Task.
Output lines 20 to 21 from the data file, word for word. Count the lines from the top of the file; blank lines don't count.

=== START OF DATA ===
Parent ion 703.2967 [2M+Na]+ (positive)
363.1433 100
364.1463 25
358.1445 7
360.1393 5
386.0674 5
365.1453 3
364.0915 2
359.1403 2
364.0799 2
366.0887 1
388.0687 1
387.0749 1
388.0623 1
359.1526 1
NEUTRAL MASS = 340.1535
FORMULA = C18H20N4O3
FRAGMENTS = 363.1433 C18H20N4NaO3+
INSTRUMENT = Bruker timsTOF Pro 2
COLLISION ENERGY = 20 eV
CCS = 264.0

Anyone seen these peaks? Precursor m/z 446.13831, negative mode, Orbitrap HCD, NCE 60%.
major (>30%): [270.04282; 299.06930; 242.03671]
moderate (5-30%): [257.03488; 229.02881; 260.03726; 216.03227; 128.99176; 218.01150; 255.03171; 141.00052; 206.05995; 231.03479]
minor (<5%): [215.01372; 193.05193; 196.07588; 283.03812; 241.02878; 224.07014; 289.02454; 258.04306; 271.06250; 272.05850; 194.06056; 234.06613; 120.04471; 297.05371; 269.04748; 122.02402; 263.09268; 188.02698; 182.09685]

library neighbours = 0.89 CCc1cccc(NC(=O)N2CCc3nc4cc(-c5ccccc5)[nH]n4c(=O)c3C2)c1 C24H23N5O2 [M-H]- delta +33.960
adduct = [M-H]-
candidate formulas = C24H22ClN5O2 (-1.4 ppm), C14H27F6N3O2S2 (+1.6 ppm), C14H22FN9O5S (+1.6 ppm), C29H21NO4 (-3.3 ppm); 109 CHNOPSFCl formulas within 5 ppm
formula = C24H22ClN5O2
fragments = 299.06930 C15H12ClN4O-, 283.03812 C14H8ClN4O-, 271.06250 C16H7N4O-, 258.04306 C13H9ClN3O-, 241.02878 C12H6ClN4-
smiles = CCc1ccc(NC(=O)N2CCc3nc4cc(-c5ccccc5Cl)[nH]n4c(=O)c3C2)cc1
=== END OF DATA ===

COLLISION ENERGY = 20 eV
CCS = 264.0